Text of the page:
My sonnets aren’t simply mining the internet for autobiographical source material, nor are they quite reducible to it, in any strictly procedural way. If, as Whalley suggests, the internet ‘is the medium in which we are ourselves’ (2015: 52), it makes sense that the digital intersects with the ways in which I construct myself and the place that I live. Just as Berrigan stated that ‘one of my principal desires is to make my poems be like my life’ (Berrigan 1991: 113), while at the same time being less focused on internal introspection and more on his external environment (‘If I can make everything around me be the way that is, presumably I can create the shape of the self inside the poem’ (1991: 113)), I relate to this desire in terms of constructing a post-internet poetic city. Without drawing an absolute distinction, one of the central arguments of this article is that one of the main shifts between ‘internet’ and ‘post-internet’ poetics is a return to poets putting themselves on the line (or in the lines), while recognising that the composition of that self is implicated in the social, particularly in the new technologies of the social.
On a stylistic level, my sonnets are also indicative of the kind of easily distracted perceptual experiences now familiar to everyone with a mobile phone or internet browser (with the caveat that the repeated assembling of units of language in Berrigan’s The Sonnets makes his New York collection perhaps more strictly ‘post-industrial’ than my Newcastle Sonnets, and in this way style can be read as both instigating and encoding the prevailing modes of cultural production). If the formal volta of the traditional sonnet has now collapsed into constant swerves between phrases, as I’ve suggested earlier, this tradition can be traced as far back as the 15th century Italian burlesque. Yet, as Sameer Rahim asks in his review of UK poet Sam Riviere’s collection 81 Austerities, if poetry was once considered a ‘reflective’ medium, how might it cope with ‘the swift promiscuity of online experience?’ (Rahim 2012: n.pag.). While I may feel generationally displaced in the field of post-internet poetry, as one dominated by younger poets, so-called ‘digital natives’, the whole idea of post-internet poetry is itself exploiting the ‘out of time’ quality of poetry to paradoxically bring us into the present. And while poetry may be considered an anachronism in relation to technology, so may the self—yet as Whalley argues, the lyric ‘I’ persists in post-internet poetics as poets continue to ask fundamental questions of literature: ‘What effect does this technology have on how I think of myself, on how I express my identity through language, on how I communicate with others?’ (2015: 58).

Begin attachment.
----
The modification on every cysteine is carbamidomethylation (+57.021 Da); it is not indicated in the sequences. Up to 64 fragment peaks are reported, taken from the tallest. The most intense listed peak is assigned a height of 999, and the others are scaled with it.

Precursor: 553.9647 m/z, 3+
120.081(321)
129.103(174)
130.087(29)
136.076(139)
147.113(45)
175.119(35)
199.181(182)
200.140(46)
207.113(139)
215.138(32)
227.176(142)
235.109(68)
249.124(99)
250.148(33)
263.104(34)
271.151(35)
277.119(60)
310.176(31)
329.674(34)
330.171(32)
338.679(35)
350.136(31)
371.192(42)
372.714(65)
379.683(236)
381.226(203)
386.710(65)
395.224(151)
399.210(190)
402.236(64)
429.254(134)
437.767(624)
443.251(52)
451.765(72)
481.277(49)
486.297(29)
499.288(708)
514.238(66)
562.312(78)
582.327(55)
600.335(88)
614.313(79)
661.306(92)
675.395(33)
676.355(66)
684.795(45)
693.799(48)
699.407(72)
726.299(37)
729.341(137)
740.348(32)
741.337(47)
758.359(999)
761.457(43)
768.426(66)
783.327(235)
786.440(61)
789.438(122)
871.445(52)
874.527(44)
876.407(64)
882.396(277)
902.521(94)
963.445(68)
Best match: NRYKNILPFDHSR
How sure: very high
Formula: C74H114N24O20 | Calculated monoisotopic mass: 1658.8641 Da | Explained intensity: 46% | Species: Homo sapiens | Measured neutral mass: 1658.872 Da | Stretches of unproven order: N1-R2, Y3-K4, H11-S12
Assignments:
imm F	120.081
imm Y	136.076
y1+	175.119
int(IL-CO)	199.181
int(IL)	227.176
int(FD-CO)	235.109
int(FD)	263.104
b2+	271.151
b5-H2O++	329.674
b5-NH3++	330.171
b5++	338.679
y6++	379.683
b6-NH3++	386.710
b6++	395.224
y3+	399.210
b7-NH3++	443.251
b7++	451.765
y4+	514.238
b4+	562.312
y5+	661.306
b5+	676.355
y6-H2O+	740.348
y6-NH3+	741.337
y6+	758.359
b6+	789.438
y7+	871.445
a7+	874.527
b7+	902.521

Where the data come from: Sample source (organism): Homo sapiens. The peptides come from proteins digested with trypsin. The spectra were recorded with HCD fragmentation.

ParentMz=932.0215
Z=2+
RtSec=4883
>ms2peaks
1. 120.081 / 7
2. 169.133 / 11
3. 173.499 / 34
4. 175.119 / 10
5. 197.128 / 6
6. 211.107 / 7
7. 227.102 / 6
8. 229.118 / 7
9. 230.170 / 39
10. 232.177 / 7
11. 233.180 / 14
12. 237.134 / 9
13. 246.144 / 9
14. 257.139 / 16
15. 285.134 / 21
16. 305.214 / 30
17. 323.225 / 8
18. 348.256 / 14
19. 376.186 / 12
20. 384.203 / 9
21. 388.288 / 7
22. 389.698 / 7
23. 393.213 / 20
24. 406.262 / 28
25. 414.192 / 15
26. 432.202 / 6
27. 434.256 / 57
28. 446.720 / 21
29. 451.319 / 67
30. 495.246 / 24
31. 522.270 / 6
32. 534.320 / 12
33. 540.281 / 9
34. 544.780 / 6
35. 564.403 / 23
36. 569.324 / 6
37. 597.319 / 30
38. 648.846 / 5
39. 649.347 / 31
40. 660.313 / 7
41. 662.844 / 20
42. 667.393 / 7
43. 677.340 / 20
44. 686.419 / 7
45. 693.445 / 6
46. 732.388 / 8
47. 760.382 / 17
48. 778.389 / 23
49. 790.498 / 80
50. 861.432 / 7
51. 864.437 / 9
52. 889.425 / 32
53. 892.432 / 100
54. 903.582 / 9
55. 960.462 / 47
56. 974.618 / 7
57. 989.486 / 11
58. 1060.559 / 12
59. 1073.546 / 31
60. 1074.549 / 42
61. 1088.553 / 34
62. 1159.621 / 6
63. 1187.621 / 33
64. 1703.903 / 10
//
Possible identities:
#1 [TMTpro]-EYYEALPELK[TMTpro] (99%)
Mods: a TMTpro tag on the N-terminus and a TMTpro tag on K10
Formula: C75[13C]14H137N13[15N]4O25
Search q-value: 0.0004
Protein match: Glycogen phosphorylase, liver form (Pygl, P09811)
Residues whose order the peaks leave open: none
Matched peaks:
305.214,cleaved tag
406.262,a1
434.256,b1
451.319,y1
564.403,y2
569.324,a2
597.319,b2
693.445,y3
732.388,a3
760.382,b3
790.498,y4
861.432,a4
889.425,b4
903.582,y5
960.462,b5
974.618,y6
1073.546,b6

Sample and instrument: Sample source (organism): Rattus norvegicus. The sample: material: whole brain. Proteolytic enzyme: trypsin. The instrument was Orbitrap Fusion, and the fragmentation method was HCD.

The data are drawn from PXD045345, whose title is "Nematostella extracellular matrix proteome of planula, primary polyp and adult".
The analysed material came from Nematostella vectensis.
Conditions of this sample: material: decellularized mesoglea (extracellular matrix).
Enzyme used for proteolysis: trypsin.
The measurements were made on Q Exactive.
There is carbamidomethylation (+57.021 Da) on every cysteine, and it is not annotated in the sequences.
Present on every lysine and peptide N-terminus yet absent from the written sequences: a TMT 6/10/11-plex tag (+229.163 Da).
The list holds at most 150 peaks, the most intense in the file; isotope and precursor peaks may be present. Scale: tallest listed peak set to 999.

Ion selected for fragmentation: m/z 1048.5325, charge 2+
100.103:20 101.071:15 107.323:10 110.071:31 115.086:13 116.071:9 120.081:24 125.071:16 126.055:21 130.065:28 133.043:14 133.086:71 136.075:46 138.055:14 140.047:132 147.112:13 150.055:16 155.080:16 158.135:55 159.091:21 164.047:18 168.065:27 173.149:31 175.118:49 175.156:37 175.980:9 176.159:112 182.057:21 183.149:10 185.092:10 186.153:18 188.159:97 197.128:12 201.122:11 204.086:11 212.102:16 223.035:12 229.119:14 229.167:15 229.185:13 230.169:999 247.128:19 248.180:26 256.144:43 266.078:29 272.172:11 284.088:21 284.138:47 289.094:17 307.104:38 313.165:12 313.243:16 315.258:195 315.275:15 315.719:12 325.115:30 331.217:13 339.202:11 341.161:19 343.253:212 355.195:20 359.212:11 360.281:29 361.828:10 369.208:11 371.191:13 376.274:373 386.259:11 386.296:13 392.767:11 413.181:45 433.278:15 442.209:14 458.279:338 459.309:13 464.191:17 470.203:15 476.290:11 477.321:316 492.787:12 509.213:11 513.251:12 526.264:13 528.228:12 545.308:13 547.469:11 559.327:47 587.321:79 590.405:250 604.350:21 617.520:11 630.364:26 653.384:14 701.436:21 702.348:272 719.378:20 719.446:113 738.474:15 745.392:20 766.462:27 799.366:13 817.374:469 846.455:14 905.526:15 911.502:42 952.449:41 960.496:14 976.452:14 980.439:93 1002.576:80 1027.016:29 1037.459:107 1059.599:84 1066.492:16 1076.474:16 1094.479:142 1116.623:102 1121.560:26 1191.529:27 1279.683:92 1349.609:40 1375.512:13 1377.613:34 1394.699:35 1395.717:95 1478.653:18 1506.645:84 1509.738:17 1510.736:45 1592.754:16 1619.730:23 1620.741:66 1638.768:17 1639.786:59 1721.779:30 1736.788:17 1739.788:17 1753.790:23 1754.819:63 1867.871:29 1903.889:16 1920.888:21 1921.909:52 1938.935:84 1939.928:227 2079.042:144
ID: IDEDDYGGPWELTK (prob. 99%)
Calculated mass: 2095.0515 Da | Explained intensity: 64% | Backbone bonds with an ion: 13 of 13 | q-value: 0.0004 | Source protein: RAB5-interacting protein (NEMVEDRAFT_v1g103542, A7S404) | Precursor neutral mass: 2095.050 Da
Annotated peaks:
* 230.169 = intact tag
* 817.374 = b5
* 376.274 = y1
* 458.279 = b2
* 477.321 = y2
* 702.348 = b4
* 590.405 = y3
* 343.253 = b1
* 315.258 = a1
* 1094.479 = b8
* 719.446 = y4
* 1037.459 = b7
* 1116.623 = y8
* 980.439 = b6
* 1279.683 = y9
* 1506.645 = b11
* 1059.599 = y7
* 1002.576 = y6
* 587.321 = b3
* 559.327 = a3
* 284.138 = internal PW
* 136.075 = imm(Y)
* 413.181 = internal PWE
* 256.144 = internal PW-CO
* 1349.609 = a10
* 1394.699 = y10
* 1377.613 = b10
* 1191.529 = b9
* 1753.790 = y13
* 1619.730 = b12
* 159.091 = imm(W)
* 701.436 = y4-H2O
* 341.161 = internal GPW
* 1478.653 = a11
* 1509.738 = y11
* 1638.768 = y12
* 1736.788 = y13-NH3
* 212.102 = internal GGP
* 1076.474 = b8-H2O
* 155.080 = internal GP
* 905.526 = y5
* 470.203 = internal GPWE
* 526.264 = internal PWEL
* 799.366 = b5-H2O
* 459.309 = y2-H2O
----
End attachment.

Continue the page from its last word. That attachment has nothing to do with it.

My sonnet ‘Just Quietly Babe’ directly references Berrigan’s style in The Sonnets (in this case using a Berriganesque ‘time stamp’—Berrigan famously wrote The Sonnets on amphetamines and pills and was often up in the early hours).
Just Quietly Babe
Dear Hamish, hello. It is 5.15am. Guess we’re more West Coast though our
purloined letters remind me of one of those Japanese novels that we’re
serialising (active 5 m ago). You’re secretly ‘emo’ underneath the footy jock
facade, as you start to warm to the circumstances that have been thrust
upon you and I dream of a stomach scar trailing down to a strap-on.
You’re totally rat-packy, she’s totally mind-gamey, the poor school ‘mom’
doesn’t stand a chance. Went to one of those new bars the other night in the
city, it was a diabolical disappointment (so much salt on the lamb I thought
I’d die of a cardiac arrest) and the owner had a kind of deep Bob Carr voice
that echoed like a parochial spirit undoing all the top knots on the waiters.